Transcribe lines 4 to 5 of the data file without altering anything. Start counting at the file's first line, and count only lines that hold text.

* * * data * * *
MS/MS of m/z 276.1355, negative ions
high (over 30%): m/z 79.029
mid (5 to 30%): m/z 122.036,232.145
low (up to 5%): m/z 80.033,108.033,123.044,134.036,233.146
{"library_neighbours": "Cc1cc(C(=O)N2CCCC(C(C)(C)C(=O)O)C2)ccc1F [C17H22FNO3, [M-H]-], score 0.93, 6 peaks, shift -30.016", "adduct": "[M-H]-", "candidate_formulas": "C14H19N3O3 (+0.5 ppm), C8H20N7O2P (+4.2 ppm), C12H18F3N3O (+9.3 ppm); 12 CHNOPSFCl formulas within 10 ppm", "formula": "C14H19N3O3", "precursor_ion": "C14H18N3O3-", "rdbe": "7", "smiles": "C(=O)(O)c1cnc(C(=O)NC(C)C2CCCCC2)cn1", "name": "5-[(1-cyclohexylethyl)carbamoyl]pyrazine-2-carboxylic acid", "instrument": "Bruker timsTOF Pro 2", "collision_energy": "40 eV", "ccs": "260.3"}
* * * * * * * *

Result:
low (up to 5%): m/z 80.033,108.033,123.044,134.036,233.146
{"library_neighbours": "Cc1cc(C(=O)N2CCCC(C(C)(C)C(=O)O)C2)ccc1F [C17H22FNO3, [M-H]-], score 0.93, 6 peaks, shift -30.016", "adduct": "[M-H]-", "candidate_formulas": "C14H19N3O3 (+0.5 ppm), C8H20N7O2P (+4.2 ppm), C12H18F3N3O (+9.3 ppm); 12 CHNOPSFCl formulas within 10 ppm", "formula": "C14H19N3O3", "precursor_ion": "C14H18N3O3-", "rdbe": "7", "smiles": "C(=O)(O)c1cnc(C(=O)NC(C)C2CCCCC2)cn1", "name": "5-[(1-cyclohexylethyl)carbamoyl]pyrazine-2-carboxylic acid", "instrument": "Bruker timsTOF Pro 2", "collision_energy": "40 eV", "ccs": "260.3"}